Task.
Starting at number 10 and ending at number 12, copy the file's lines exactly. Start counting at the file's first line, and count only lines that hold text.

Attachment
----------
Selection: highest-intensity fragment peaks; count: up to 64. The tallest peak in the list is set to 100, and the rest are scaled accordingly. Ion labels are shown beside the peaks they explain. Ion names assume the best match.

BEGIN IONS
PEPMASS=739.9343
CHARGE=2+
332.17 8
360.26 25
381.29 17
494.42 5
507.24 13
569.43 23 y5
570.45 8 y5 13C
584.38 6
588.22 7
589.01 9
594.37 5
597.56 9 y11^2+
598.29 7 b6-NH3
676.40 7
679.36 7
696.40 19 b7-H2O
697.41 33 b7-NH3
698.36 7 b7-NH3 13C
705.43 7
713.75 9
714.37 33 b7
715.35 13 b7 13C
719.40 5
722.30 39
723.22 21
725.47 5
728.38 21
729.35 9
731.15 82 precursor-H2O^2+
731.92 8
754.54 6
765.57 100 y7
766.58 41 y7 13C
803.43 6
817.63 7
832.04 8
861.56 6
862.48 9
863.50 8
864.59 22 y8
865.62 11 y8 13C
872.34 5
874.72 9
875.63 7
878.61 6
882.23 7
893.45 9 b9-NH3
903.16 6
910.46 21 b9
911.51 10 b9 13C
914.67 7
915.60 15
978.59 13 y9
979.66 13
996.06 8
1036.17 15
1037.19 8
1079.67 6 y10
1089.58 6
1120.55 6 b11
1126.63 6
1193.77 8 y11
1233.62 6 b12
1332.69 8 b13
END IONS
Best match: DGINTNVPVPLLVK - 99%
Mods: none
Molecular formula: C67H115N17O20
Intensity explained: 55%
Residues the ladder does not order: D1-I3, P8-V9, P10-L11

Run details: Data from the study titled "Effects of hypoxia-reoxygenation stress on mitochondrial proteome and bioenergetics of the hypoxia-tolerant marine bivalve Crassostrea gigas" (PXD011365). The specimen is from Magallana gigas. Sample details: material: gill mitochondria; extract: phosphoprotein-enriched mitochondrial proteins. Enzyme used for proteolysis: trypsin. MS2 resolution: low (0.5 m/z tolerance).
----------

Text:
569.43 23 y5
570.45 8 y5 13C
584.38 6